Syria's opposition resumed talks on Saturday aimed at closing their fractious ranks, crucial to launching an international peace conference, and government forces pressed an onslaught on a rebel-held town to try to gain the upper hand in civil war. Full Article
No talks without full settlement freeze - Abbas aide
RAMALLAH, West Bank |
RAMALLAH, West Bank (Reuters) - Palestinian President Mahmoud Abbas will reject any U.S. invitation to resume peace talks with Israel unless Washington persuades Israel to freeze settlement activity, an aide said on Monday.
Nabil Shaath said only a full settlement freeze without exceptions or "loopholes" and an Israeli commitment to establishing a Palestinian state would be enough to bring Abbas back to the negotiating table.
Shaath told foreign correspondents in Ramallah the reaffirmed position of the central committee of Abbas's Fatah party was that a halt to Jewish settlement must be implemented throughout the West Bank and East Jerusalem and not be limited by "artificial" timeframes.
He said the only time limit Palestinians would accept was that the freeze could be temporary but must last until a final peace settlement was agreed on.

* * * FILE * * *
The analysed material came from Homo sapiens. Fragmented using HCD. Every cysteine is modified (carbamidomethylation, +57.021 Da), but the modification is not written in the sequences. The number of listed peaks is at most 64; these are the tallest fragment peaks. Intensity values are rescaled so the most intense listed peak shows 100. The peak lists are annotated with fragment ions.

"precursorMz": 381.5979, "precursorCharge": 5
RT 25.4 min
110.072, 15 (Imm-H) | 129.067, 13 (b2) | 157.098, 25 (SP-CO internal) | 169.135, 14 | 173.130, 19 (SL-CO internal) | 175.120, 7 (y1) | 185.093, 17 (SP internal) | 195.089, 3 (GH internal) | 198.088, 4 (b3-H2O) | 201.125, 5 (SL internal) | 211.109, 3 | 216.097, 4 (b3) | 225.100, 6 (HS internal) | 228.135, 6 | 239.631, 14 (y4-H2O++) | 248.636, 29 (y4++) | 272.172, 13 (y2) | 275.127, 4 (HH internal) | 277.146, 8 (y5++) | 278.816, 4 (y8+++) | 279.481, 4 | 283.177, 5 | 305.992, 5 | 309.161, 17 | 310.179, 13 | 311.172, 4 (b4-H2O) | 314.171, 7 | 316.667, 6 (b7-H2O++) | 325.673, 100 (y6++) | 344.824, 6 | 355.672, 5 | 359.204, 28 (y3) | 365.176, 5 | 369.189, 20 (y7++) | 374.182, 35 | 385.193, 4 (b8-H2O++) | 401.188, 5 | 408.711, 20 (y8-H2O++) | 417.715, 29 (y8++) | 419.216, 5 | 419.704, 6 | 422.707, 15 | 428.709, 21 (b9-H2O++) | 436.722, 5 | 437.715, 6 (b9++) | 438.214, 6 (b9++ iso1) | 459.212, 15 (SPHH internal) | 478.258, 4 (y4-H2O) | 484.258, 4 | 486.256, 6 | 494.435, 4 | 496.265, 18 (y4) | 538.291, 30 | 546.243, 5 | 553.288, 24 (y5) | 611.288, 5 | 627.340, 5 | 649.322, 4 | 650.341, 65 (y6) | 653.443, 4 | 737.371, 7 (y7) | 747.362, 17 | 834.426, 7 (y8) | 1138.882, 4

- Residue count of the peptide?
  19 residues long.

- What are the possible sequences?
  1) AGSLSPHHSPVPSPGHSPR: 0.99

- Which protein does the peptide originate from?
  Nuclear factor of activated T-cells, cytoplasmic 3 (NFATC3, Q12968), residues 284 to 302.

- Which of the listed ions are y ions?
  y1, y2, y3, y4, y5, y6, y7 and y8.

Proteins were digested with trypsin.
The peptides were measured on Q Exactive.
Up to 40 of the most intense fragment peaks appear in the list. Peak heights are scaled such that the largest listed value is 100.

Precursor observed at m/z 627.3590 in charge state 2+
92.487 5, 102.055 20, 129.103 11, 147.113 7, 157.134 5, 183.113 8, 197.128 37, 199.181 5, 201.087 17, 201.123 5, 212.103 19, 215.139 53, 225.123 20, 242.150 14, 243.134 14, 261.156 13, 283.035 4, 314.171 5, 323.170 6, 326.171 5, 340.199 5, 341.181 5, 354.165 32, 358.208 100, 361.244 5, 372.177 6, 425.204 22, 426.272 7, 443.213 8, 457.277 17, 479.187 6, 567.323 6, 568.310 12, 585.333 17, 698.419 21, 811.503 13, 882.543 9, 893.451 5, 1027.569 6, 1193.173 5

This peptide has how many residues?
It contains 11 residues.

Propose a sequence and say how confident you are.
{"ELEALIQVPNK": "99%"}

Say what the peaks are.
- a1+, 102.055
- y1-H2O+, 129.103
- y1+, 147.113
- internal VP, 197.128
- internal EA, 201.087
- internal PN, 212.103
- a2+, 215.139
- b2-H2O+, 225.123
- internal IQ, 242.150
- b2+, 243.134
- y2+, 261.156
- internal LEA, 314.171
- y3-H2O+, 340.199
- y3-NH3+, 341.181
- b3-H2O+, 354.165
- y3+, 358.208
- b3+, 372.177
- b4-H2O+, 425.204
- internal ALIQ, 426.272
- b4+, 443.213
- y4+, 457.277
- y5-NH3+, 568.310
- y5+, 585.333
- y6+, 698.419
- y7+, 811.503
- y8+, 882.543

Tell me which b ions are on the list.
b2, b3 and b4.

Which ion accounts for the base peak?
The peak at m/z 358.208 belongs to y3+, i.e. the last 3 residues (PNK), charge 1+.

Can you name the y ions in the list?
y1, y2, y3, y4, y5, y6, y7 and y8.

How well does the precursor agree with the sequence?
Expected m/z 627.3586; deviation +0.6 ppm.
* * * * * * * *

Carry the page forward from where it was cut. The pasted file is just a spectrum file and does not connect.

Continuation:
Israeli Prime Minister Benjamin Netanyahu has been negotiating with U.S. President Barack Obama's envoy, George Mitchell, on how far Israel might be able to secure exemptions from the settlement freeze that Obama has demanded.
Political sources have said such exemptions might include building in East Jerusalem, completing projects already under way, or the "natural growth" of existing settlements.
Shaath, who was re-elected in August to Fatah's central committee and is a former Palestinian prime minister and foreign minister, dismissed suggestions that Abbas would have little choice but to accept a return to negotiations if Obama agreed on a compromise over settlements.
Asked what the Palestinian leadership would say if Obama asked them to negotiate on the basis of a limited settlement freeze, Shaath said: "I would say, Mr Obama, we love you ... but I am sorry this is not enough to bring us to the peace process."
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